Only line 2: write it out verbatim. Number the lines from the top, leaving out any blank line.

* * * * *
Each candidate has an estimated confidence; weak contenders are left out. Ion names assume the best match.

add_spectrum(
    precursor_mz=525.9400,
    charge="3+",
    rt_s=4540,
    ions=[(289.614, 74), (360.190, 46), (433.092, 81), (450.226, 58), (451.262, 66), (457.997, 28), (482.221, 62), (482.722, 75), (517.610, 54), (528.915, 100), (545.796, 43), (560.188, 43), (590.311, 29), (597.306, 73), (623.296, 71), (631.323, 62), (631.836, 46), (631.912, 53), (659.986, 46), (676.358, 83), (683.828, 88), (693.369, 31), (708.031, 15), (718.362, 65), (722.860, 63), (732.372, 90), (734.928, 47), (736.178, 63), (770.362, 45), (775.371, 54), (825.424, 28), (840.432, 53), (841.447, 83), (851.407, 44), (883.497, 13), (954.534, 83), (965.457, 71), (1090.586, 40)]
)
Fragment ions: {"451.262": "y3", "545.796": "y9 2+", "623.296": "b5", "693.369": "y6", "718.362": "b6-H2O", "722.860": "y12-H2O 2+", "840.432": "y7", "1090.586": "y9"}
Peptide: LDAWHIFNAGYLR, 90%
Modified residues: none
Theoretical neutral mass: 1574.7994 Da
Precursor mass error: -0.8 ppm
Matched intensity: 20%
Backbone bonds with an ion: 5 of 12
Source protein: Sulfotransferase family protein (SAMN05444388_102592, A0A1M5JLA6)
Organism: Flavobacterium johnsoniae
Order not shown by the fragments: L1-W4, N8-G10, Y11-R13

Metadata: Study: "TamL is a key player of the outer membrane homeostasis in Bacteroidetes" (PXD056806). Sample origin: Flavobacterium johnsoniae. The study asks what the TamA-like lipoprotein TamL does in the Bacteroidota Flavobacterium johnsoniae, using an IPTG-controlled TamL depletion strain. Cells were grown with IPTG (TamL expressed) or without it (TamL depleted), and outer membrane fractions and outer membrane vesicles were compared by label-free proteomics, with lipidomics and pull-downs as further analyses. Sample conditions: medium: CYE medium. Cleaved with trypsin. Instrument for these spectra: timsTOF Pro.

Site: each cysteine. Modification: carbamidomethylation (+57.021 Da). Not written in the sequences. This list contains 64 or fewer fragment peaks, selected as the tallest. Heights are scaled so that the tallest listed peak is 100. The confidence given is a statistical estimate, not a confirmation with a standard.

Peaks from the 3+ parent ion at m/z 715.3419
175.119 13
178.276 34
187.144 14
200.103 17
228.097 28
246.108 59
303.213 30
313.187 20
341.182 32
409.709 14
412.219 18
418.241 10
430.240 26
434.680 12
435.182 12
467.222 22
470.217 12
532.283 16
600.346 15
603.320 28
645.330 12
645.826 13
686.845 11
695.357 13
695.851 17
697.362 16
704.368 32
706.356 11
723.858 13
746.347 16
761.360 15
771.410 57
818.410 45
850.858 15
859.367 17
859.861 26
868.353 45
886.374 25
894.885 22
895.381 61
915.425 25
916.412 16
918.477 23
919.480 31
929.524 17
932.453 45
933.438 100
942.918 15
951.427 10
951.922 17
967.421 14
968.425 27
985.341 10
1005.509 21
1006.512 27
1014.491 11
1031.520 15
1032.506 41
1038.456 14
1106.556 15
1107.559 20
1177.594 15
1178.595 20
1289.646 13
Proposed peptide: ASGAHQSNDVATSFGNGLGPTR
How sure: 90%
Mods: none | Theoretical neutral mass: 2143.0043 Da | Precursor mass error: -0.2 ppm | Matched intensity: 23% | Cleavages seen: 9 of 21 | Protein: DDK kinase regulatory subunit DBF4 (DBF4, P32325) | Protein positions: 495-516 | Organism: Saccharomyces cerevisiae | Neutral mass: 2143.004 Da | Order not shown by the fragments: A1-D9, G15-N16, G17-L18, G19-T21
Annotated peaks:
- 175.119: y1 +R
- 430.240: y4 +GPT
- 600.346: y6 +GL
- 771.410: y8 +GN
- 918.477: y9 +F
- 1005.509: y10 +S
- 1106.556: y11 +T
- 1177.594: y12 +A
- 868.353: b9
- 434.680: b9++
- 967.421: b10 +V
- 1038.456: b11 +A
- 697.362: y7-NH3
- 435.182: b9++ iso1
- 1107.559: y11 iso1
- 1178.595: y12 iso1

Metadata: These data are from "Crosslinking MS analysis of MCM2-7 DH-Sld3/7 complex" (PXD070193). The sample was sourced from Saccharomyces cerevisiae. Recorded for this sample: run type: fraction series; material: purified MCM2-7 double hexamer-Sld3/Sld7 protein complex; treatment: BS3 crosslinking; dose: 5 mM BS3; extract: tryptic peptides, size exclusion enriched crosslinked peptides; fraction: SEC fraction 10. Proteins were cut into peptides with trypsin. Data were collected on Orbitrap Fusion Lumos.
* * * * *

add_spectrum(